Locals and visitors came together on Saturday and bought rare items of Frankfort’s favorite export — bourbon.
A crowd of about 200 gathered at the Kentucky Historical Society for the fourth annual Bourbonanza on Saturday. The auction is Downtown Frankfort Inc.’s only annual fundraiser.
The auction items, which included many rare bottles of bourbon, were donated by Buffalo Trace Distillery, Beam Suntory, Omar Marshall, Kentucky Gentleman Cigar Company, Four Roses Distillery, Brian Hix and Charlie Jones. DFI board member Rene’ True acted as the auctioneer.
A few of the items sold for more than $1,000, including a bottle of Elmer T. Lee 100-Year Tribute Single Barrel, a bottle of Col. E.H. Taylor, Jr. Amaranth and a bottle of Buffalo Trace bourbon from the six millionth barrel from the distillery. A bottle of 23-year-old Pappy Van Winkle sold for $2,400.
The item that went for the most money was the Buffalo Trace Bourbon Barrel Pick and VIP Selection Experience at $13,000. Proceeds from that item buy the barrel and support arts in Frankfort as well as DFI. Fifteen people can go to the distillery and design their own barrel of bourbon, which could equal around 200 bottles.
The bidder on the item was Kerri Richardson, though she is splitting the price of the experience with friends from across the country. Richardson and her friends had the highest bid on the Barrel Pick experience at the last Bourbonanza.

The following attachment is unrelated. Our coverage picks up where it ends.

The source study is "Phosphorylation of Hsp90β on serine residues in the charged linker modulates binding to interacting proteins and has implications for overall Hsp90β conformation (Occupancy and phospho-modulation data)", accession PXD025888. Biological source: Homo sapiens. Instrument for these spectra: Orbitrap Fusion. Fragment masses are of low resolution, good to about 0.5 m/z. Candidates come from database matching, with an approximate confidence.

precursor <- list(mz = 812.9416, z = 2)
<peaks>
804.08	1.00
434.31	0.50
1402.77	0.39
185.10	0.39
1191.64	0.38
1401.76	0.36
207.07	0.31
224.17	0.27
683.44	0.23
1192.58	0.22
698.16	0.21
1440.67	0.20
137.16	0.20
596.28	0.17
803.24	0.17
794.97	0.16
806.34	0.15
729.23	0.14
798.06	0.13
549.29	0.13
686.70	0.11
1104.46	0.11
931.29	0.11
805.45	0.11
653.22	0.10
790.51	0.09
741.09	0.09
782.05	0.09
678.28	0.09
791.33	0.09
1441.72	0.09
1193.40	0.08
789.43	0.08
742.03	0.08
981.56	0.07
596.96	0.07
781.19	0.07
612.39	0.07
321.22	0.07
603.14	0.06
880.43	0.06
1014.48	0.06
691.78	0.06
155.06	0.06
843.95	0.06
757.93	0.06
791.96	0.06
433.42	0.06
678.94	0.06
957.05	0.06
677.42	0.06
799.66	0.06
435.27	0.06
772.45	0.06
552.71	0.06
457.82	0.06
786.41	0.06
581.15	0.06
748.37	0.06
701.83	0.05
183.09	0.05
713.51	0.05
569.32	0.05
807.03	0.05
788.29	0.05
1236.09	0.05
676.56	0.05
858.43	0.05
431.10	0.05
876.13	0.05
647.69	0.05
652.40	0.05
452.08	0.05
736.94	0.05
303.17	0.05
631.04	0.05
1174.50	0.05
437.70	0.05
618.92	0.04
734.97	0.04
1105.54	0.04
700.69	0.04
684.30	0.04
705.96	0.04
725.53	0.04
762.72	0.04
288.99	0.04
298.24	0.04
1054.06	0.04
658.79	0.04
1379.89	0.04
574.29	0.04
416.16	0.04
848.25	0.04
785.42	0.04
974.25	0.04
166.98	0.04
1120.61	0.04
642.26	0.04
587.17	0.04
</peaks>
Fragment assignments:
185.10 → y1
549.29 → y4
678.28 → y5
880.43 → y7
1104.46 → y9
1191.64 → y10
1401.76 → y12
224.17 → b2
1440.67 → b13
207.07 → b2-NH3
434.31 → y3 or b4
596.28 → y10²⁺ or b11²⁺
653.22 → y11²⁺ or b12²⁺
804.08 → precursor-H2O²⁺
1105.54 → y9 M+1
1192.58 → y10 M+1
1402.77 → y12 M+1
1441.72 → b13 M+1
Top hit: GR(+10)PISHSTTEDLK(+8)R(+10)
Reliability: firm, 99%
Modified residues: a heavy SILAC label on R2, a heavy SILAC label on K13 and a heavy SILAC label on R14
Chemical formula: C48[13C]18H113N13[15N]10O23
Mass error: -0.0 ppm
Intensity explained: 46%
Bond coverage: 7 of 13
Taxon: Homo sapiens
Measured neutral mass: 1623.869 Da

“We are all bourbon fans and Buffalo Trace does such a wonderful job. We couldn’t wait to go back,” Richardson said.
Richardson lives in Louisville, but she said Kentucky’s capital city has a “special place in my heart.” She had summer jobs in town when she was younger and worked in Frankfort for six years during her professional career. Her mother still lives 10 miles away.
Robin Antenucci, the Frankfort-Franklin County Tourist and Convention Commission executive director, said that Bourbonanza brings whiskey fans from not just Kentucky but from other states as well. The commission assists with the event by marketing it to other areas months before, plus bourbon events are popular in September and October, which also encourages travel to Bourbonanza.
“I think Frankfort having very nice, high-quality events that are a draw for people outside of the area is important to just showcase our community. We’ve got a lot to offer here,” Antenucci said.
DFI was pleased with the turnout, said DFI Executive Director Kelly Everman. This year’s event saw some changes, such as putting the activities toward the front of the Historical Society‘s Thomas D. Clark Center and adding a silent auction to give attendees other items to bid on besides the bottles of bourbon.
At Bourbonanza, 11 distilleries were present for tastings along with three local breweries, Sig Luscher Brewery, Goodwood Brewing and West Sixth Brewing, and Elk Creek Winery.
The auction is DFI’s only fundraiser, Everman said. The organization, which is 32 years old, plans and hosts the annual Summer Concert Series and Candlelight, as well as supports the revitalization of Frankfort’s downtown historic district.
“It’s a pleasure to host this event. Folks are just friendly and enjoying themselves,” Everman said.